When was the first time you read the No. 1 Ladies' Detective Agency series, and what was your response to them?
It was in 2000 when I picked up the first book, August of 2000, and fell madly in love with it. I was living in Johannesburg at the time, and it was a summer sort of sunny day, it was actually winter, I should say. But I sat down and I just read it in one seating. At the end of it, I just started crying. It was so life-affirming and so uplifting that I said I really want to make a movie out of this. It was actually love at first sight.
So what was the process like going from reading that book in 2000 to actually filming it here in Botswana?
Oh, it took a long time. I had met Anthony Minghella about a year previous. I was working as a CEO with a film company down in Johannesburg, the first black empowerment film company. The first thing he said to me was that he would shoot something for me in Africa. I was like, well how's Tuesday? You know what I mean? I just wanted him to do that. In retrospect, it was terribly na´ve of me to believe him because he was somebody who was famous and he'd obviously gotten the Oscar« for 'The English Patient' and had done amazing movies. I just believed that he would. And when I found this book I said, "This is what I'd like you to make."
It was so life-affirming and so uplifting that I said I really want to make a movie out of this. It was actually love at first sight.
So how did that happen? Did he have reservations?
No, he was pretty committed from the get-go. We had a big debate as to whether it should be television or whether it should be film. I was adamantly on the film side and he was adamantly on the television side. I think in the end it's just sheer genius that these characters will come into our homes every week and that we can fall in love with what they do. Friends of mine say it's like going to therapy. If you feel like you're just down and not having a good day, you pick up these books about people that are leading good lives and thoughtful lives. That's what Sandy, Alexander McCall Smith, is all about really.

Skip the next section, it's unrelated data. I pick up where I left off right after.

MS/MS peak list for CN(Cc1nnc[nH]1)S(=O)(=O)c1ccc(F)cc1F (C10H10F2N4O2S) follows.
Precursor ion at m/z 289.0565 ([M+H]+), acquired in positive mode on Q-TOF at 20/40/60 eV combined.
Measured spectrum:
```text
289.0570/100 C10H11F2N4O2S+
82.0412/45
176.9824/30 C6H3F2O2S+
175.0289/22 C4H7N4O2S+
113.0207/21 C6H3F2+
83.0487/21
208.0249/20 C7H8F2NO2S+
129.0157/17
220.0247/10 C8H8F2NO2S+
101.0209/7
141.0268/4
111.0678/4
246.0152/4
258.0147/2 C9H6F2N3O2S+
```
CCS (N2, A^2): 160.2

What is it that draws people toward Precious Ramotswe?
Mma Ramotswe is someone who follows her own course, and she's dogged about being who she is. One of the things as women that we need to do is learn how to be comfortable in our own skins, and one of the things we all admire about Mma Ramotswe is that not only is she comfortable in her own skin, but it's pretty big skin too. So she's a role model to me. She doesn't worry about petty things and she's very kind. She's not perfect, but some of the humor comes out because she's not perfect.
How did Jill Scott end up cast in that role?
It's hard when you look at Jill Scott to realize that anybody else could have even been considered for this role. You know, I don't know. The answer is I don't know how we found this heavenly woman. She had been in one movie previously, she had a big following musically, and the very first thing that Anthony ever showed me of hers was her radical feminist poetry. He turns on this DVD of her just angry and pissed off and he said, 'That's our Mma Ramotswe.' He just saw it right away.
Friends of mine say it's like going to therapy. If you feel like you're just down and not having a good day, you pick up these books about people that are leading.
Why was it important for you to film in Botswana?
I felt that if we didn't shoot in Botswana, we would be taking the heart of the project out. We would just be ripping it from its body. Everything about this project is about Botswana, the culture, the music, the people, the spirit, the sky. It is thoroughly Botswana.
And why was the government so supportive?
First off, they have a real opportunity to start a new sector, a new industry that feeds not only employment but the youth, and provides jobs and skill transference and gives opportunities to the country. I think that any government, any good government, is first and foremost having to look for opportunities for their people.
And how did the locals respond to being involved with the production?
The local people have been so spirited and so with us at every move. They call me "Mapula" actually, which means the mother of rain, because I'm the rainmaker. They say in the desert if you look at what happens when it rains, all the flowers come out and everything comes out. I was expecting to have a slightly different kind of nickname but "Mapula" was a real compliment.